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Homosexuality within the game: Is change liable?

Thursday 12th January 2017
Will a player "come out" is a risqué question, that's grossed with the same questionable misogynistic details that sometimes harbour the females who play the sport.

Fifa would let you know that they fully rebuke ‘acts against racism,' and have worked tirelessly to disband discrimination within their jurisdiction when it comes to football. Defining ‘discrimination' within their jurisdiction should also include homosexual players, or does it? A semi–professional player who goes by the name of Liam Davis – who played for Cleethorpes Town, came out three years ago and is still seen to be the only openly gay player in the game so far.

This has to be a complete farce by statistics alone: if statistics will tell you that one in ten people are gay, then one player within each team of 20+ players is more than a possibility. However, predictions and statistics mean nothing right now, and even with the FA chairman Greg Clark stating:

"Footballers should reveal their sexuality at the same time – rather than individually – to take away the focus from one player"'

It still remains to be seen if that is the way forward. Clubs like Manchester City and Chelsea have taken to wearing laces and armbands to support gay rights, and this means that the Premier League is, at last trying to embrace the change.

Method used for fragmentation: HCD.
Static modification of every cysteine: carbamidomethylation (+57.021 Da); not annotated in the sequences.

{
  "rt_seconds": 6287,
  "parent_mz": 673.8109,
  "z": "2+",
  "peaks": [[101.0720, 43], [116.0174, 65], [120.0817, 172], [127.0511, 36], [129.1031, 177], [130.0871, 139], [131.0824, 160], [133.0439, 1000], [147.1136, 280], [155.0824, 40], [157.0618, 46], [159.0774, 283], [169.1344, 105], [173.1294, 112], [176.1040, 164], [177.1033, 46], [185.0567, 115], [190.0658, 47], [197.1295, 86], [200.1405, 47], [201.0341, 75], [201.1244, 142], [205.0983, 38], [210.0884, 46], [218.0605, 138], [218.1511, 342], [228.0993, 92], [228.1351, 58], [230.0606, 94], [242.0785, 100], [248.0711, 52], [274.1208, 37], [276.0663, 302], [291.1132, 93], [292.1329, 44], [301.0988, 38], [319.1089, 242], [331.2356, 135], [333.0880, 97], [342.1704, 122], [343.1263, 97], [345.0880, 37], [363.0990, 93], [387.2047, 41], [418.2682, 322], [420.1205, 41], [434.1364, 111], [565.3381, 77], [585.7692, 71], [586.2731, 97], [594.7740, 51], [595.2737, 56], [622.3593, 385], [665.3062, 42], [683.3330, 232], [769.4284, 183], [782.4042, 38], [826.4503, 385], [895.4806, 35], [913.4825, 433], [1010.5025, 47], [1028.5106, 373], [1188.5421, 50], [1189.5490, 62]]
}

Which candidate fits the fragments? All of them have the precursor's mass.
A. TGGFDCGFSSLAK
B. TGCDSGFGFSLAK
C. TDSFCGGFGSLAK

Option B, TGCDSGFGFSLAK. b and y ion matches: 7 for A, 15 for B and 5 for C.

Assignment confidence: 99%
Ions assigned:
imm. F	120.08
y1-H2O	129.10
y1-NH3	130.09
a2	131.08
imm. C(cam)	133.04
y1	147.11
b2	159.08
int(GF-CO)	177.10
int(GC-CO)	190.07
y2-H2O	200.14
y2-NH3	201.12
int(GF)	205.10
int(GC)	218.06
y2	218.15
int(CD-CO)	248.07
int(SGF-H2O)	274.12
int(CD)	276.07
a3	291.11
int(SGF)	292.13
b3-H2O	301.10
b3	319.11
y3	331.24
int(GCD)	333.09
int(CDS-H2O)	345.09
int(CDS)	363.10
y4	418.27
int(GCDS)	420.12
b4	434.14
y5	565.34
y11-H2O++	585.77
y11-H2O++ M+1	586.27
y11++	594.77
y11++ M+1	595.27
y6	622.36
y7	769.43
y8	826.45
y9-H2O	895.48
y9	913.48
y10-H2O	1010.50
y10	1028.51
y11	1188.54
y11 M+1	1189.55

Do you remember Thomas Hitzlsperger ? He was a good player. Dedicated to the game, with a good track record of playing for West Ham, Aston Villa and Everton. He went on to talk about the publicity and attention that came his way when he did come out and realised what it would be like for a Premier League player

Knowing what happened to me as a Conference North player, I can only imagine what the public attention would be towards a Premier League star. It would be 10, 20 times greater.” - Liam Davis

The anti- machismo that comes with being the stereotypical ‘gay male' is probably a hard pill to swallow for some players; firstly, theirs the fans - known to be the voice - behind the taunts, cheers, and support of players. If it wasn't for the fans there would be no real money in football would there?

Hitzlsperger says quite rightly that:

“Fighting spirit, passion, and winning mentality are intrinsically linked, that doesn't fit the cliché: gays are soft.”

Other players who came out during these past years have been, David Testo, Robbie Rogers, Anton Hysen, Thomas Berling, Jonathan De Falco and Marcus Urban – all similar stories, with each displaying some sense of relief when they eventually came out. It was Anton Hysen who gave the most promising attitude to how players should approach the decision.

“People are always going to say whatever they're going to say, and people gets stuff said to them no matter who you are and what you do, so I was like, f*ck it.” It may not be as bad as the 80's and 90's, with cases like Justin Fashanu, but players need to come out.


As a sidebar, one of our own writers Connor Natella spoke in 2015 about coming out as a footballer.
Christine Reynolds
I would say that I'm a writer of many flavors. I did a-bit of music journalism - I want to do this full time. I've done some content writing, editing and freelance work, and other various media/music related work. I've written for various blogs and magazines (up and coming,) and hope to be a fully fledged writer; earning the big bucks and stirring my readers. Au revoir.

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